On Christmas morning when she was sixteen, she went outside to pour boiling water into the dogs’ frozen water bucket, her exposed fingers brittle and her breath escaping into small evanescent billows as she crunched over the ground. Passing under the cluster of pine trees, she saw a pigeon nestled in the snow. At first she assumed it was sleeping, and thought it strange the dogs hadn’t yet discovered the bird and incited it into flight. But when she got closer and it didn’t move and she touched it, tentatively at first, she realized the pigeon was dead.
She picked it up expecting to find a bullet hole, perhaps, or an animal bite on its stiff underbelly, but there were no marks. Tears tumbled down her cheeks. She couldn’t explain where they came from or why they wouldn’t stop, why they turned into heaving sobs that overtook her body, or why the scene struck her as the saddest thing in the world. That pigeon, the most ordinary of birds, lying in an icy bundle on the snow on Christmas all alone, and she the only witness to its death.
— 7 —
One weekend she and her boyfriend were staying at his friend’s house a few cities away while the friend was overseas. Wine-drunk and stoned late on their final night, they sprawled naked on the bed after fucking and used the last match to re-light the joint. When that didn’t take, her boyfriend got up and rifled through the desk drawers searching for a lighter. Instead, he returned to the bed with a pile of Polaroid photographs and a small revolver.
“Look what I found!” he said, alcohol pulling on his words, the Polaroids tumbling onto the disheveled blanket.
She picked up the photos and examined them, tenderly, with the guilt of a voyeur peering at something acutely intimate and not intended for her. The eyes of strangers stared back at her like secrets. In one, a woman sat cross-legged on a sun-soaked hardwood floor, naked except for lacey black underwear, her face framed with dark loose hair, breasts heavy, eyes looking straight at the camera, unsmiling.
In another, three people were laughing hard, sitting haphazardly on a tattered couch surrounded by piles of books that rose from the ground like crooked towers, two of the people glancing in different directions, one of them with his eyes closed. None of the photos were exceptionally artful—although she found a certain beauty in them—but rather appeared to serve the purpose of documentation, archiving fragments of time that held significance solely to the photographer.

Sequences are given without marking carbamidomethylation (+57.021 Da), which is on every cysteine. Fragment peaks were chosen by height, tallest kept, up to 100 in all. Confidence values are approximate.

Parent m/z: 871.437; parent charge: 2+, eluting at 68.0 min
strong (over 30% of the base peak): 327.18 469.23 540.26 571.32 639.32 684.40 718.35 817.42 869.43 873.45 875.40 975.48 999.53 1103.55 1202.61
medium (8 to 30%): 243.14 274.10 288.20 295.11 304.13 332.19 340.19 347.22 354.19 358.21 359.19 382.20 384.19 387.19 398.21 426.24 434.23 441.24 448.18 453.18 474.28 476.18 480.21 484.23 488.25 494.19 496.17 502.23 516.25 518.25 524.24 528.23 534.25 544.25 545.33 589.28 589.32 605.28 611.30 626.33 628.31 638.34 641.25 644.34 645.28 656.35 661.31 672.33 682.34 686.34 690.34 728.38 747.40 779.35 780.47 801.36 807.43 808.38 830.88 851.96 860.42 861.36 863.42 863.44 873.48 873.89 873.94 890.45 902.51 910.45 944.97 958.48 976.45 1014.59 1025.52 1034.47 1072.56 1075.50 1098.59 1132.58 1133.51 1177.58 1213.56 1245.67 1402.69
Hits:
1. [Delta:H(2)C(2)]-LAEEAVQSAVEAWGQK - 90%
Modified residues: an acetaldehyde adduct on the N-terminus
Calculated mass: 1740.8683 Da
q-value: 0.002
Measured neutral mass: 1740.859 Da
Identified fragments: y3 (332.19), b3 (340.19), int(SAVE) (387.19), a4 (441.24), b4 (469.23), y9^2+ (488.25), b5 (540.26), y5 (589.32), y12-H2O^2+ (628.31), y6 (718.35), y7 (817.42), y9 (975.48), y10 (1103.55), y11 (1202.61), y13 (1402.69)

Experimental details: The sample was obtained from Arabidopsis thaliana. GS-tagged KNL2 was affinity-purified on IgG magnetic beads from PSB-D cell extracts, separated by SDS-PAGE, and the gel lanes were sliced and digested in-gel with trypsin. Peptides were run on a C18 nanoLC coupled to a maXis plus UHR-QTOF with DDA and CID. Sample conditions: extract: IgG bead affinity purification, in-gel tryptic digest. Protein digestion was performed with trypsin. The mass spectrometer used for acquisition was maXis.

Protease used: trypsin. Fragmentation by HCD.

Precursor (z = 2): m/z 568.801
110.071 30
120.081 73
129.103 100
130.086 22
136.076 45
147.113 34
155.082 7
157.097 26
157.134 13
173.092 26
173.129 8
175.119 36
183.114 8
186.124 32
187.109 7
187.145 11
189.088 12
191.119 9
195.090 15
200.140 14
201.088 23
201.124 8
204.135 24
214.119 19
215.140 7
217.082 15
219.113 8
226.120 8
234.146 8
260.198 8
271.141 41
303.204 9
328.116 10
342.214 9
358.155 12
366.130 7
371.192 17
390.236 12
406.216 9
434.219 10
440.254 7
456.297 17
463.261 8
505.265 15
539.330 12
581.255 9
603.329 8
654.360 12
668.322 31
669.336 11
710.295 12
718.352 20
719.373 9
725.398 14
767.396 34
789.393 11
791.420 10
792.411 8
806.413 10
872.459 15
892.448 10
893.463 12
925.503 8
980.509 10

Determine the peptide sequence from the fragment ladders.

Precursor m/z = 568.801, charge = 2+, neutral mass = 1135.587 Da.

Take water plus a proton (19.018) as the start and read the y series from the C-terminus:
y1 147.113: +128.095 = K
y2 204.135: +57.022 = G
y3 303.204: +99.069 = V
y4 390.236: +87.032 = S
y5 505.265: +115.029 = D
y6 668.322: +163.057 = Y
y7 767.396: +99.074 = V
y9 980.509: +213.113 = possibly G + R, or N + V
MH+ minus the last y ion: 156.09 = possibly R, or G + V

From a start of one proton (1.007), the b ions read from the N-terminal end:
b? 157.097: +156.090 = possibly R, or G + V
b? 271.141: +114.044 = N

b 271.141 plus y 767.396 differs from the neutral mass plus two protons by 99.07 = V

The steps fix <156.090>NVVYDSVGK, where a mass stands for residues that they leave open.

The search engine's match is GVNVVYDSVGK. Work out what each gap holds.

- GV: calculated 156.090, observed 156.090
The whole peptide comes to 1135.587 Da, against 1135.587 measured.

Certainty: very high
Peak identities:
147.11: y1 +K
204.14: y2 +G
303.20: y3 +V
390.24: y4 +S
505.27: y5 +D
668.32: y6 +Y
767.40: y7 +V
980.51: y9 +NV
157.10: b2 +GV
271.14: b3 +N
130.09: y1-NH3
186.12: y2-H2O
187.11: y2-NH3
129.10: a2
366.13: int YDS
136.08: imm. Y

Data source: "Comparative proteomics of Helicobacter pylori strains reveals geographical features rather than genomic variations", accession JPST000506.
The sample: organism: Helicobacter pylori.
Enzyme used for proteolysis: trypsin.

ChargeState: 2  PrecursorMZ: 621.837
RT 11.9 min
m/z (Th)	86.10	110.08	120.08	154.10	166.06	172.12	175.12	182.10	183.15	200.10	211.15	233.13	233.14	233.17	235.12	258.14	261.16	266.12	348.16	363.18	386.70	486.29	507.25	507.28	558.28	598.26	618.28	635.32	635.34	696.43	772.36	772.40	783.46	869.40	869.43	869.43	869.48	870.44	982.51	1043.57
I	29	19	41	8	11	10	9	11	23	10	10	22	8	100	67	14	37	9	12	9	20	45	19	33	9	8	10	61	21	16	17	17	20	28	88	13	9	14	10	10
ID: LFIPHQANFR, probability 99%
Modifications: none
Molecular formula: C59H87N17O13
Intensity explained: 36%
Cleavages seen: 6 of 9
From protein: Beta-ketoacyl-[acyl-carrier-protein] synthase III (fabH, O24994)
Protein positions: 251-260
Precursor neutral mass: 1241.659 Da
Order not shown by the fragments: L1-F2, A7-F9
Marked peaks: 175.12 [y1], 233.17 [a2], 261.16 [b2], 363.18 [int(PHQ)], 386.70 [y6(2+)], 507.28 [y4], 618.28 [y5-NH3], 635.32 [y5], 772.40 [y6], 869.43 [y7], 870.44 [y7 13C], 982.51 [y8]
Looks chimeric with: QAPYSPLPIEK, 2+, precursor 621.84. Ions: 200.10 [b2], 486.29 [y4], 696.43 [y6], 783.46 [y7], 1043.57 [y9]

When she handed the Polaroids across the bed to her boyfriend, he passed her the revolver as though they had a predetermined agreement to take turns with these artifacts. She hadn’t held a gun in many years, and looked at it dangling from her boyfriend’s hand for a few moments before extending hers to accept it. Tracing the contours of the barrel with her fingers, its cold weight pressing against the bare skin of her thigh, the metal felt almost sexual, even erotic, infused with the unnerving and unpredictable potential for violence. It both sobered and excited her.
Years later she would look back to this moment and wonder if the gun was loaded, but at the time she didn’t consider the possibility. Long after her boyfriend extracted the revolver from her reluctant fingers and returned it with the photographs to the drawer, she could feel their presence across the room as she contemplated where those people were now, and how many times the gun had been fired, and at what target.
— 8 —
Several farms over had lived a delicate girl with wispy white-blond hair and large cerulean eyes, and as children they played together. Following a sleepover when she was thirteen and her neighbor-friend was twelve, they awoke early when the hospice nurse arrived for the day shift of caring for her friend’s mother, who lay in her darkened room in the far back of the house, cancer gnawing away at her body.
After breakfast the girls went out to feed the horses and rabbits, and found one of the rabbits dead in the hutch, his body rigid as if a taxidermied version of himself had replaced the living one overnight. She couldn’t stop staring at the rabbit’s eyes, open and glassy and vacuous. It seemed like, if she looked long enough, his eyes would eventually blink. When they ran inside to tell her friend’s dad, he told them that he had to go into town so they needed to bury the rabbit themselves before the heat of the sun started to decay the body.
“Let this be a lesson to you in the circle of life,” he declared with a chuckle that felt contrived. She suspected he was overcompensating after his conversation with the nurse, and felt willing to overlook the lapse of inauthenticity.
They followed him out to the shed, where he handed them each a shovel and instructed them to dig the hole out back by the woodpile at least two feet down, deep enough so the coyotes wouldn’t unearth the decomposing rabbit. The girls looked at each other, bracing themselves for the task ahead.